Good diet plan
This is my favorite part of the post and I can go for long on this.
Well, it’s because of my own experience.
Working on my diet helped me tremendously while I was on my weight loss spree.
And that’s why I strongly recommend having a balanced diet.
You need to eat well for running long.
Before heading out, its good to have a small snack to support your run.
At the same time, you need to be careful that you are not over-stuffing.
This is mostly after a long run.
You are mostly starving and crave for a nice meal.
A good idea is to keep your post-run meal ready before you go out.
Else it mostly happens that you are extremely hungry and the hunger pang will make you binge on a bag of chips.
You realize much later the stupidity you just did!
It is good to have a small portion on snack 30-45 min before you go out for a run.
This is extremely important if you plan to go out for a run early in the morning.
You can opt from the below options
- 1 banana
- Half apple
- 1-2 hard-boiled egg
- A handful of nuts and seeds
- A small bowl of oatmeal
- A small quantity of black coffee
This is the most important part of your diet.
You must overcome your craving and settle for a healthy balanced meal.
Your post-run meal should help you in faster recovery.
Here’s what you can include
- The ground rule is to consume protein and carbohydrates in the ration 1:3.
- Milk, yogurts, lean meat, eggs, legumes, beans, and sprouts are great sources of protein.
- You must eat complex carbohydrates like whole wheat, brown rice, buckwheat, oats.
- Avoid simple carbohydrates in the form of sugar as much as possible.
- Vitamin C enriched fruits and vegetables help in faster recovery and also burn more fat while exercising.
- Try to eat the fruits and vegetables with the skin as much as possible. This increases fiber intake.
- When you are running, you lose a lot of antioxidants. Berries, dark chocolate, green tea, beetroot etc are rich in antioxidants.
- Magnesium-rich food is extremely helpful in reducing soreness. Magnesium relaxes the muscle and brings down inflammation. Cabbage, green peas, broccoli, banana, raspberries, spinach, and kale are rich in magnesium.
- Banana – This wonder food needs a special mention. Bananas are delicious and packed with nutrients. The best part about banana is you can enjoy it at any point in the day. It is a convenient carry-along snack. It helps in instant energy booster and also in post-run recovery. It makes you full and decreases your cravings. The GI of banana is between 50-100, hence if you eat a banana when you have a sweet tooth it will not shoot your sugar level. So just go bananas!!
Great that you are running well!!
But, is your body really in a condition to sustain your running?
How can your body support your running?
Running alone is not sufficient for you.
To run better and longer and to continue running for years, you need to improve or tone your body.
This is where Resistance training or strength training fits into your regime.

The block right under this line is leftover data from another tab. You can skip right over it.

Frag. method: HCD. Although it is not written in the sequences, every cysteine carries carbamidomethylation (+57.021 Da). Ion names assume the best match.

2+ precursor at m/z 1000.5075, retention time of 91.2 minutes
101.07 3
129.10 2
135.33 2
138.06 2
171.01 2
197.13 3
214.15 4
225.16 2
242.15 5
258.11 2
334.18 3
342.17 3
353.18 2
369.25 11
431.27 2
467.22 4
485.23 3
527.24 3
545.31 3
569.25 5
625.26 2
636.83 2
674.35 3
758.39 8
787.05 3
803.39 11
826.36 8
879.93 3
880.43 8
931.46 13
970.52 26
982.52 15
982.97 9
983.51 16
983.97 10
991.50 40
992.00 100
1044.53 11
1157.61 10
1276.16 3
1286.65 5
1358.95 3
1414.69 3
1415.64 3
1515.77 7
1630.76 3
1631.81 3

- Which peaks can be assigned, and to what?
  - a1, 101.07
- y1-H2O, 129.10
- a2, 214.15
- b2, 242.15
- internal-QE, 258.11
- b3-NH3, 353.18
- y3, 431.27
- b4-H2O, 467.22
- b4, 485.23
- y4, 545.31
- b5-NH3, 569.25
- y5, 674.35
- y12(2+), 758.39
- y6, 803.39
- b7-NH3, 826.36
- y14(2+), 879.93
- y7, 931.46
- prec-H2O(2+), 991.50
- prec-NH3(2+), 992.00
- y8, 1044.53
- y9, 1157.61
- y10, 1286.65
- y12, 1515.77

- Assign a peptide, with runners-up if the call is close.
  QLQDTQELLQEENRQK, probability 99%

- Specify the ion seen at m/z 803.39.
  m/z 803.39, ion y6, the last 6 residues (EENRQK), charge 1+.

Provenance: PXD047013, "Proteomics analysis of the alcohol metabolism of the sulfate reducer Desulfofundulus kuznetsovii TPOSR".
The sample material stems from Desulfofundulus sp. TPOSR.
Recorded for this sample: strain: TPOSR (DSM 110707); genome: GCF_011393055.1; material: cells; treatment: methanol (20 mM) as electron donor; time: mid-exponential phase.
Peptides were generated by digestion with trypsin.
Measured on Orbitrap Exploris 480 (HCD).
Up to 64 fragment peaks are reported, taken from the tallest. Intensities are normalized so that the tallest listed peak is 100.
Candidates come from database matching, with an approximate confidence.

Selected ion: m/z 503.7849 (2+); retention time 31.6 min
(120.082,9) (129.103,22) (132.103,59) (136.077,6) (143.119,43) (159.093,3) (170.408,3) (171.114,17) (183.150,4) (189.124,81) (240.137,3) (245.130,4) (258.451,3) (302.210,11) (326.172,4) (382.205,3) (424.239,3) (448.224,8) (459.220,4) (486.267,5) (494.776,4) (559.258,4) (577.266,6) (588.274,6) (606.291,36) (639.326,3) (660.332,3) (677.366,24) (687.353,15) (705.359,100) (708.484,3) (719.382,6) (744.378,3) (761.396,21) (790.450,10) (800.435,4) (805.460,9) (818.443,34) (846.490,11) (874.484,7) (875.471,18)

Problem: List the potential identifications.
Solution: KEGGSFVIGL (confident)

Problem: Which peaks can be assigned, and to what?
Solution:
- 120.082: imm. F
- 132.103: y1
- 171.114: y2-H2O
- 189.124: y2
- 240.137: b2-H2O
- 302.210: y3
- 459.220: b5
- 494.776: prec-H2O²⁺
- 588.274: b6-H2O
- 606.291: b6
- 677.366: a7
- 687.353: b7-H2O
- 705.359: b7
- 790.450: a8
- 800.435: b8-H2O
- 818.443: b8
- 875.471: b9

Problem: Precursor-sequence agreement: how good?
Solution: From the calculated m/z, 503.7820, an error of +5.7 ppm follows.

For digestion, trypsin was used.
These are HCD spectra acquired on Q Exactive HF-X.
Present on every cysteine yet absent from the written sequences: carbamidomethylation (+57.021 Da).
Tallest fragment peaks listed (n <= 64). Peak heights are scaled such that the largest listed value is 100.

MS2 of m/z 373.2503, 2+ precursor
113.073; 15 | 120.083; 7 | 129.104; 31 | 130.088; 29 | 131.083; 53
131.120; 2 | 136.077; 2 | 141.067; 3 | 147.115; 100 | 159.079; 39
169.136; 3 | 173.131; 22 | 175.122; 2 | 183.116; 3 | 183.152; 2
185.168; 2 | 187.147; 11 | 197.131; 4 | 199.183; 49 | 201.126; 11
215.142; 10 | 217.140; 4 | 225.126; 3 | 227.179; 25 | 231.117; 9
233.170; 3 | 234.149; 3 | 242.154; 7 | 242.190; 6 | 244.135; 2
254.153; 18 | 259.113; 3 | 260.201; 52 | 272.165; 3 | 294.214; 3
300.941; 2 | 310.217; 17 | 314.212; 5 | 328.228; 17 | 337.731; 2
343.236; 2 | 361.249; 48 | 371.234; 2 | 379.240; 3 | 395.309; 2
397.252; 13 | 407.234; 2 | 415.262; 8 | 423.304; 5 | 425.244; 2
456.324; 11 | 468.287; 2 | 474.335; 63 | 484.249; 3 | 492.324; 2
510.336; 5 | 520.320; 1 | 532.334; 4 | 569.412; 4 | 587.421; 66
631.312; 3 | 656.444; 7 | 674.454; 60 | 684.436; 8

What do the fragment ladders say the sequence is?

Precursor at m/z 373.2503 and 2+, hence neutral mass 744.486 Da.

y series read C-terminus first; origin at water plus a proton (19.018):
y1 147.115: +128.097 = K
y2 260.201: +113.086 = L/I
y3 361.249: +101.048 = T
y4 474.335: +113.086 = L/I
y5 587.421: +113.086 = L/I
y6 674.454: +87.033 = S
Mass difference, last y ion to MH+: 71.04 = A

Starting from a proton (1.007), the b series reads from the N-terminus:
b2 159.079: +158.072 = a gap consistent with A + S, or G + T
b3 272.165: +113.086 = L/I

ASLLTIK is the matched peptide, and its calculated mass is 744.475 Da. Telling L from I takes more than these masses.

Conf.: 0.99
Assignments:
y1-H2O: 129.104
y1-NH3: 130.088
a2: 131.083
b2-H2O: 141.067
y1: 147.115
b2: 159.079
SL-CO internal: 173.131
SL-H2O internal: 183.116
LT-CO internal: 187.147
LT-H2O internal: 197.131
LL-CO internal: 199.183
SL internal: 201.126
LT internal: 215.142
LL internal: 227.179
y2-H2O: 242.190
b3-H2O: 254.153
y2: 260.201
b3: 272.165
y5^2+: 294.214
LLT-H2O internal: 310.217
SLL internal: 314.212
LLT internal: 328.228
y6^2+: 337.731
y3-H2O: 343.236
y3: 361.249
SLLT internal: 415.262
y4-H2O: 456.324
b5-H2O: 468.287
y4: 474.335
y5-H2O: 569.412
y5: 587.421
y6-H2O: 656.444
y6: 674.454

The benefits of resistance training are not just for the runners but for anyone.
- Improves your stamina
- Increases muscle strength
- Increases bone density
- Better muscle flexibility
- Corrects postures
- Good weight management
- Protection from numerous ailments
- Peps up the mood
As a runner, you can get benefitted from these and see a significant improvement in your performance.
You may be thinking Resistance training to be a complex training program or need to go to a specialized gym, hire a trainer etc.
But it is as easy as working against your own weight!!
The term resistance training refers to working out against a resistant force.
This resistant force can be anything
- Gravitational weight
- Dumbbell or kettlebell
- Resistance band
- Weight bars
- Complex exercise machine
- Some poses of yoga are an excellent example of resistance training
Resistance training is so versatile that you can easily do at your home.
The best practice may require 2-3 days of resistance training for 30-60 min in a week.
If you are running in the morning then the afternoon is the best time for resistance training.
Make it a part of your exercise routine and you will definitely see the difference over a period of time.
Improving your performance
You must be happy that you did all that it takes to be a better rather professional runner.
A good diet plan, resistance training, working on your form, etc…
So what’s next?
Do you need to stagnate where you stand?
By this I mean let’s say that if you are running at 9 min a mile will you be doing the same always?
Not a very nice idea.
You must inculcate the habit of improvising your skill.
So, if your best pace is 9 min a mile, work towards getting an 8 min a mile run.
Of course, this cannot happen overnight.
You need to work on your cadence and strategy for better performance.
The number of steps that you are taking in a min is your cadence.
How to find your cadence?
Count the number of times your right foot lands on the ground in a min.
Multiply it by 2.
So, if your right foot strikes the ground 80 times in a min, your cadence is 160 steps /min.
The gradual increase in cadence is one of the most commonly used techniques for improving your pace.
So, if your pace is 160 spm.
Take a 20-sec interval where you increase your cadence by 5%(168 spm)
Repeat this 3-4 times a week.
Now if you are comfortable, increase the time interval to 30 sec and run with 168 spm.
Continue doing this till you are comfortable running at 168 spm for 1 min.
Now, again increase the cadence by 5% and repeat the same steps.
This surely will improve your pace and hence performance.
Apart from improving your pace, you can also change your technique.
If you mostly run positive splits or even splits, try negative splits.
This sure is a winning strategy.
Blogger and a fitness enthusiast. She loves running and Yoga and everything in between. She started running to manage her weight and to eat to her heart’s content. A true foodie at heart she shares whatever knowledge she has gained throughout the years about weight management and fitness.